Home gardens are certainly more hospitable than the floodplains of the Nile River. The luxuriant foliage of lily of the Nile is evergreen locally, even if irrigation is minimal. The rubbery leaves get as long as two feet, arching outward from basal rosettes. New foliage obscures deteriorating old foliage. Plants that get too congested to bloom well might benefit from division of individual rosettes.

Lily of the Nile blooms around Independence Day, with round floral trusses that resemble exploding fireworks. Each blue or white bloom stands about two to four feet high, on slim and bare stems. Individual florets are small and tubular. ‘Storm Cloud’ blooms with darker blue or purple. Agapanthus orientalis may exhibit bigger blooms and coarser foliage. ‘Peter Pan’ stays low and compact.

Canna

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Cannas are just dormant rhizomes now.

It is difficult to document the lineages of the countless modern garden varieties that have been hybridized from ten species of Canna. Straight species that are popularly grown within their native ranges are rare here. Some species are grown for their thick edible rhizomes. Many are grown for edible foliage. Some are employed to absorb toxins from contaminated riparian environments.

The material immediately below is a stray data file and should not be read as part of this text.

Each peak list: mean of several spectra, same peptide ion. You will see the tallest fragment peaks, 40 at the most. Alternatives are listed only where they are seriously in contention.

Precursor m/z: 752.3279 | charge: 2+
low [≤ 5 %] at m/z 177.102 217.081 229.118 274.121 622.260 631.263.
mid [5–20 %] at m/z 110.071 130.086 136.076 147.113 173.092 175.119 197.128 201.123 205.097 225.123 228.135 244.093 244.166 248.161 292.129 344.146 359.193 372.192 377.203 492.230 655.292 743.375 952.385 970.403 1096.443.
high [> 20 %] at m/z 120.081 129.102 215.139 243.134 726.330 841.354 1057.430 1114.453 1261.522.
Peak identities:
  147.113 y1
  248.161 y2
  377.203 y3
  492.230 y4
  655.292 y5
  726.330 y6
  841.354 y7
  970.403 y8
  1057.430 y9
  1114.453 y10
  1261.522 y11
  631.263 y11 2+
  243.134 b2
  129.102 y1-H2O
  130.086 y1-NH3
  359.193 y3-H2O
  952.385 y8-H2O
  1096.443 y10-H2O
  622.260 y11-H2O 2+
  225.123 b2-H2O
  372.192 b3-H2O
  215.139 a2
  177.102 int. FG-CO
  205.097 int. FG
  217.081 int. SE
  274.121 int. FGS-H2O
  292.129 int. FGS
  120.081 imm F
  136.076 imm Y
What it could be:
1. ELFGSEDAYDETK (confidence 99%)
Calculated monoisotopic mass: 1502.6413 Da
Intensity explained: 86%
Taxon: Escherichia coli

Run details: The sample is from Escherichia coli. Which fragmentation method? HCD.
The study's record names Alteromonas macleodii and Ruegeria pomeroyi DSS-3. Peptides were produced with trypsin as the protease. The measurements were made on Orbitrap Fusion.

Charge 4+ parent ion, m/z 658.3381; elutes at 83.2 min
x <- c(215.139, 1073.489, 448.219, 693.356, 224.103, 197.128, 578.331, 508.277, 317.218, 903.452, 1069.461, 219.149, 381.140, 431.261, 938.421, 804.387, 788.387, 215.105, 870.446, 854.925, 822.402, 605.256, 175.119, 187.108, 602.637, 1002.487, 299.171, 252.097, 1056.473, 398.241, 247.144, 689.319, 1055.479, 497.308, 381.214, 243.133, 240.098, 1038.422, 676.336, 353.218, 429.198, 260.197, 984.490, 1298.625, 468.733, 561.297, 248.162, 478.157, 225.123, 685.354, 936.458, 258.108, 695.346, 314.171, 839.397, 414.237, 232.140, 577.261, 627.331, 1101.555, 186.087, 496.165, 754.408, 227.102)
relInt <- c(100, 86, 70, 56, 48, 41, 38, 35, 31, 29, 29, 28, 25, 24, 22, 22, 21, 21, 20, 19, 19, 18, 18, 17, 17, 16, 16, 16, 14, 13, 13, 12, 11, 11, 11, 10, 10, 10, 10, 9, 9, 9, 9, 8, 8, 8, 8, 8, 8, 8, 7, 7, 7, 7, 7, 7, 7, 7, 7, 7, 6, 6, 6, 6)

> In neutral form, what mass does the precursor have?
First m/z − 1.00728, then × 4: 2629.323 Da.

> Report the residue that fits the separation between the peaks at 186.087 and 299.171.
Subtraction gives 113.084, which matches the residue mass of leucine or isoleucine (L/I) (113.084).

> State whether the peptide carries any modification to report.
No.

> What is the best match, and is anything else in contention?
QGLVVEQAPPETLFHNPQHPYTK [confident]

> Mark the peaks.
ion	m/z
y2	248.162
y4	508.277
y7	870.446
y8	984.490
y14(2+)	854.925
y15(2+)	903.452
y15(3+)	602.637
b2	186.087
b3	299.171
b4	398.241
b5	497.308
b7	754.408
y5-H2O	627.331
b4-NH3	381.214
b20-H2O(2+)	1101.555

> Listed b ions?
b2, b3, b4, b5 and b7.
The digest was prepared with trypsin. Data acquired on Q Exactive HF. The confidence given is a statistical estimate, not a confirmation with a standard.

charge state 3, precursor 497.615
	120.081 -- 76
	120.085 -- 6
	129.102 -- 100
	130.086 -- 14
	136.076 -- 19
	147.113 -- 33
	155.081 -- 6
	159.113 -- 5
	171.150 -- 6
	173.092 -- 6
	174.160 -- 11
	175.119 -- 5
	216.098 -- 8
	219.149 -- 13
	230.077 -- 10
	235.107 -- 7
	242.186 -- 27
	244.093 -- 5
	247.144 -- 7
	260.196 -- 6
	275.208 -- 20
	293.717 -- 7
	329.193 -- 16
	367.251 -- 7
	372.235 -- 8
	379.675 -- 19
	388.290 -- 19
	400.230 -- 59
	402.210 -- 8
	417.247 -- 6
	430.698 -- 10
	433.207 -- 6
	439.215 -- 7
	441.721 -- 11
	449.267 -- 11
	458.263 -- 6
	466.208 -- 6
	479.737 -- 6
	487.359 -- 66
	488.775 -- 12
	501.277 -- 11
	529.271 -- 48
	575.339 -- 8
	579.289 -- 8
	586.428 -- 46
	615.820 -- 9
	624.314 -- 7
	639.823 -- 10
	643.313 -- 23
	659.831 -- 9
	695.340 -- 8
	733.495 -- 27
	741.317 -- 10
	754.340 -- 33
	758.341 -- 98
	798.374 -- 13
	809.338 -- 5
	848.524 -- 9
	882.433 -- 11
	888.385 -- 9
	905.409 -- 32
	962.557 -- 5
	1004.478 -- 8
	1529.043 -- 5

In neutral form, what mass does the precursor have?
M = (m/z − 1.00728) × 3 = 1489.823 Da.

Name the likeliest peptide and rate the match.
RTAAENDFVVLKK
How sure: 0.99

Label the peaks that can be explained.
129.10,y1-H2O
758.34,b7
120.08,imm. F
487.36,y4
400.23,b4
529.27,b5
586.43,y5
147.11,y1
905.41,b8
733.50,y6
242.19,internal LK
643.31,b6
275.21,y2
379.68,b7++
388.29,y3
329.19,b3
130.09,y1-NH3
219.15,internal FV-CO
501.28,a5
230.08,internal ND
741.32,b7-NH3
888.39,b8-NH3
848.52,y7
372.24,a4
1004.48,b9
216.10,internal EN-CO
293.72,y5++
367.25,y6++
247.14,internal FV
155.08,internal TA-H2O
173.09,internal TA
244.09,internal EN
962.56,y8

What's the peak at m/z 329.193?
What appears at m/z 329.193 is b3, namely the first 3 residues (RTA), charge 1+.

Garden varieties that are popular here are grown merely for their aesthetic appeal. The lushly big leaves are typically rich green, but might be bronzed, dark purplish bronze, or striped with yellow, bronze, creamy white or peachy pink. Large varieties get taller than eight feet. Compact types stay less than three feet tall. All foliage dies to the ground after frost, and grows back fast in spring.

The flashiest parts of canna flowers are actually very specialized stamens known as staminodes, which mostly obscure the very subdued petals and sepals. Red, orange, yellow, pink, salmon or very pale yellowish white bloom may be spotted or blotched. Flowers might be thin and wispy, or rather floppy and lush. Canna are popularly known as canna lilies, but are not at all related to lilies.

Four O’ Clock

40910Not only does it start to bloom late in summer, but as the name implies, four o’clock, Mirabilis jalapa, blooms late in the afternoon to attract nocturnal moths for pollination overnight. By morning, the white, yellow, variable pink or rarely pastel orange flowers are closed, and their yummy fragrance is gone. Individual flowers often display irregular stripes or blotches of alternate colors, and can be divided into zones that are shaped like slices out of a pizza. Plants get nearly three feet high, but then die to the ground with the first frost. They regenerate from big tuberous roots as winter ends, and can seed profusely.

Black-Eyed Susan

40903A flower that is so prominent in American culture should have a more appealing name than black-eyed Susan. Even the Latin name, Rudbeckia hirta, sounds bad. Is Becky really so rude? Did she hirt Susan? Well, black-eyed Susan is good enough to be the state flower of Maryland, and is one of the most popular of flowers for prairie style gardens of the Midwest. After all, it naturally grows wild in every state east of Colorado. Here in the West, it is a light-duty perennial that is more often grown as an annual. As a cut flower, it can last more than a week.